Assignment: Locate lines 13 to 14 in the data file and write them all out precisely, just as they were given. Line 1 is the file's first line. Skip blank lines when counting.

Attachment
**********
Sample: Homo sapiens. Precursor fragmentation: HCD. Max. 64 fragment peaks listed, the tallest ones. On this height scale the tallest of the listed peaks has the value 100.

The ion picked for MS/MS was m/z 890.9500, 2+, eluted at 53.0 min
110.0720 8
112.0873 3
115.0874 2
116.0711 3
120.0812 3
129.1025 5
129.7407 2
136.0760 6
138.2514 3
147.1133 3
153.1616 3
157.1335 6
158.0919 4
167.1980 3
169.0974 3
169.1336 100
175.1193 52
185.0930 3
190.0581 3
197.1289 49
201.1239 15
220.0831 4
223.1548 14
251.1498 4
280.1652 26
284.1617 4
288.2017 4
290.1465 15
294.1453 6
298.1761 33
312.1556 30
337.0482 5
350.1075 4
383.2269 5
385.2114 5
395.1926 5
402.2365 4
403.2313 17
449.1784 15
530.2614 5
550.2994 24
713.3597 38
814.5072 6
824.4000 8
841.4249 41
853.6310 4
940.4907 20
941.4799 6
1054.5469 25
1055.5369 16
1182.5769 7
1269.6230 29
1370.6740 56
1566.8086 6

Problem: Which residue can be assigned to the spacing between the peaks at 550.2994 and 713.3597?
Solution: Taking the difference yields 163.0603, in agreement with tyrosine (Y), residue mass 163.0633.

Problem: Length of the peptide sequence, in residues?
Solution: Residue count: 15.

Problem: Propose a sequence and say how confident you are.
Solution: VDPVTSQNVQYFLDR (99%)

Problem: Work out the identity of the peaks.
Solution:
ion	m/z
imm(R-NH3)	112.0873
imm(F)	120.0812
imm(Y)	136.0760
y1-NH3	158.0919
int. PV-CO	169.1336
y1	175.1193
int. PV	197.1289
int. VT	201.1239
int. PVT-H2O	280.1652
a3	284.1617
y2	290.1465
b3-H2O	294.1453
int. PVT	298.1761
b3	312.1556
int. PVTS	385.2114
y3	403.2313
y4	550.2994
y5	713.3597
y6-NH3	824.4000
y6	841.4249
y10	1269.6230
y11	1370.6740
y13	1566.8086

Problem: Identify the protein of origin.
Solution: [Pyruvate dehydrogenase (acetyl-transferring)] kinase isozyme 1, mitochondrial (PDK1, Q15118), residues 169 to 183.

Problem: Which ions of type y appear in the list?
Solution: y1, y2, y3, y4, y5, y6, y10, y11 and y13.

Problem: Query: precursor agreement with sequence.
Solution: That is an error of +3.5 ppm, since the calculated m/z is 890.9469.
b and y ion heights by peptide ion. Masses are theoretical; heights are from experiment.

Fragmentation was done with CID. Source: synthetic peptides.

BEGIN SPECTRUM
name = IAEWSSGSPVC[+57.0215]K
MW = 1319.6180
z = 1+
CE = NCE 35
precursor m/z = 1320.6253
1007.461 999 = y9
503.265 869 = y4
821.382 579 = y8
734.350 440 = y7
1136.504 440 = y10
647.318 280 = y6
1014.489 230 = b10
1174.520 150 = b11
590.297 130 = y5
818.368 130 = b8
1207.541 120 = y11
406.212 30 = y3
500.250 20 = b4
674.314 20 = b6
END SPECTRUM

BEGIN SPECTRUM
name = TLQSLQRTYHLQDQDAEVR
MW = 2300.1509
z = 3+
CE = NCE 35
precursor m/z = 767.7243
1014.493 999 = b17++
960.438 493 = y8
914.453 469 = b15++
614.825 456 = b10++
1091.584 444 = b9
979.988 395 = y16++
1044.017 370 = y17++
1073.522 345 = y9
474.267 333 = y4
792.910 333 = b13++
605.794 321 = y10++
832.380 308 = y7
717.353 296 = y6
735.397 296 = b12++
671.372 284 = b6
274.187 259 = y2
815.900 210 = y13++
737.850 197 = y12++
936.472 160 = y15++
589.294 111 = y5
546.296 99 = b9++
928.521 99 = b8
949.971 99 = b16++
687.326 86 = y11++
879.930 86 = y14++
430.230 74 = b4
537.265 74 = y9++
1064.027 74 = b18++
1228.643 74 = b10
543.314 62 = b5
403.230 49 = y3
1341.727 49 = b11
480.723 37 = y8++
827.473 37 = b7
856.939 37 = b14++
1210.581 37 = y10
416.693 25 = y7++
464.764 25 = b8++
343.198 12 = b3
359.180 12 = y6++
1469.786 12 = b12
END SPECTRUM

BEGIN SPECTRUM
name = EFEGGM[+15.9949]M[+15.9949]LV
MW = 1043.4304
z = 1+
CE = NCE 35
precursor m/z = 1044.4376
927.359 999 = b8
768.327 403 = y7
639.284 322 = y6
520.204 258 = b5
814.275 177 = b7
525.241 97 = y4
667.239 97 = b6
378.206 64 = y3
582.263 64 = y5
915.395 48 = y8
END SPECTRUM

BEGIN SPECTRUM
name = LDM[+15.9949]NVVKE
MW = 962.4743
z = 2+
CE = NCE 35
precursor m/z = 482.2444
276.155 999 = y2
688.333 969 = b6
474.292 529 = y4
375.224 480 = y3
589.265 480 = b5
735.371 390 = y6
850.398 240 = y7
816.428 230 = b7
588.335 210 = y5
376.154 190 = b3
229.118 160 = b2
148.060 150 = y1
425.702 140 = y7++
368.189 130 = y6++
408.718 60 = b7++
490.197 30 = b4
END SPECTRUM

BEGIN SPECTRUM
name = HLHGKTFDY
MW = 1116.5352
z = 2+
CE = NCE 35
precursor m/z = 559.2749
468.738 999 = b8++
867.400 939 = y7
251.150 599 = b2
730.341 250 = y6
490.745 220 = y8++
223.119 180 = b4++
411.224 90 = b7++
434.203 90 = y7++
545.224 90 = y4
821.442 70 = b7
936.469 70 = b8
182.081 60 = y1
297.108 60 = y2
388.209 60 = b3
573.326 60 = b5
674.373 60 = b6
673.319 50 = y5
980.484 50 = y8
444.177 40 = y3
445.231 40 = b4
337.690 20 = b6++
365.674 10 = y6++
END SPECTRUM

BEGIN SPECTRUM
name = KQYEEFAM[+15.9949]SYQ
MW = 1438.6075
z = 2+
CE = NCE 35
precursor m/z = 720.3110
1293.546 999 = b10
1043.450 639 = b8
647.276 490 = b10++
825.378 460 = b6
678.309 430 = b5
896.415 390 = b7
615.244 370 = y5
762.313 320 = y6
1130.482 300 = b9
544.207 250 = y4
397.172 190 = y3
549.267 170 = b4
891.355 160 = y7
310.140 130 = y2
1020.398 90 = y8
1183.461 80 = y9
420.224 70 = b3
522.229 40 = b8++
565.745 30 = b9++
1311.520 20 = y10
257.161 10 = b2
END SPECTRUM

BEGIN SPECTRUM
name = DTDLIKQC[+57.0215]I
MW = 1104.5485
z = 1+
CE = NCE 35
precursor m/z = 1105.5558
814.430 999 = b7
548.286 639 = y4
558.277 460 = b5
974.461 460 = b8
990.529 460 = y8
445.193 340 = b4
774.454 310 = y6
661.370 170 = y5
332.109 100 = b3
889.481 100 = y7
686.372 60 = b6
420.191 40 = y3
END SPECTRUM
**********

153.1616 3
157.1335 6